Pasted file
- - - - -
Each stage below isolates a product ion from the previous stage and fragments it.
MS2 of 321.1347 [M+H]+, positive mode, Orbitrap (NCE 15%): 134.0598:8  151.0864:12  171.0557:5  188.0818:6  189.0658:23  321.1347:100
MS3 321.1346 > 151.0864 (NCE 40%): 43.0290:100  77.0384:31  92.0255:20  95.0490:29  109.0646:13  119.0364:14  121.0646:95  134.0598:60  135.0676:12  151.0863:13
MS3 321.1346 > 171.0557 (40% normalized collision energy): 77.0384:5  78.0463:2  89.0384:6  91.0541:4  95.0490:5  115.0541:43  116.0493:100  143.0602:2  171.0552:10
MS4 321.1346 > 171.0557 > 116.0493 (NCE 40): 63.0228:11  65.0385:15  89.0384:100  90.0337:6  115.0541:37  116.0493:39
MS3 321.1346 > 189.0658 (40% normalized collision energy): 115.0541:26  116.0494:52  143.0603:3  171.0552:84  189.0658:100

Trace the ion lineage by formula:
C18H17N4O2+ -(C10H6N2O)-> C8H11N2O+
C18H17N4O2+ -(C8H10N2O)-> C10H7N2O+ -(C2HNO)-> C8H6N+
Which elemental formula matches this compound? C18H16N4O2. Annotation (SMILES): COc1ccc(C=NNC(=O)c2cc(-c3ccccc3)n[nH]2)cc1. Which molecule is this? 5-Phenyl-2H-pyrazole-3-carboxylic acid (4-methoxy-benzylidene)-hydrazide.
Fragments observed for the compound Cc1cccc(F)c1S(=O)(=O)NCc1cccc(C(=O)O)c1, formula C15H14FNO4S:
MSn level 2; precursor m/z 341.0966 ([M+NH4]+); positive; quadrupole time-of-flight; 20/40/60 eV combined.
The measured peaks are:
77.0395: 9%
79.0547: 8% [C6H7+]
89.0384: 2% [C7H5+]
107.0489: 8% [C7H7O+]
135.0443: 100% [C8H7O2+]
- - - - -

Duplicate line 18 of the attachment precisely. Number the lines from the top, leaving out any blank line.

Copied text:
135.0443: 100% [C8H7O2+]